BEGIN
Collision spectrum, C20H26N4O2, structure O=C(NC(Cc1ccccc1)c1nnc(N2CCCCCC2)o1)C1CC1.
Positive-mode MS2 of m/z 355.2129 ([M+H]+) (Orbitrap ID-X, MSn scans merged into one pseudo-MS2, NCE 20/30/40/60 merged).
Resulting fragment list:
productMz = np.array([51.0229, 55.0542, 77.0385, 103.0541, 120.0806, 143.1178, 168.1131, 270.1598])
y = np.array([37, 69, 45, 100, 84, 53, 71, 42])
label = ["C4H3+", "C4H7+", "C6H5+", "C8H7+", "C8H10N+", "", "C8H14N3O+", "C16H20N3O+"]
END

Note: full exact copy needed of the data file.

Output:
Collision spectrum, C20H26N4O2, structure O=C(NC(Cc1ccccc1)c1nnc(N2CCCCCC2)o1)C1CC1.
Positive-mode MS2 of m/z 355.2129 ([M+H]+) (Orbitrap ID-X, MSn scans merged into one pseudo-MS2, NCE 20/30/40/60 merged).
Resulting fragment list:
productMz = np.array([51.0229, 55.0542, 77.0385, 103.0541, 120.0806, 143.1178, 168.1131, 270.1598])
y = np.array([37, 69, 45, 100, 84, 53, 71, 42])
label = ["C4H3+", "C4H7+", "C6H5+", "C8H7+", "C8H10N+", "", "C8H14N3O+", "C16H20N3O+"]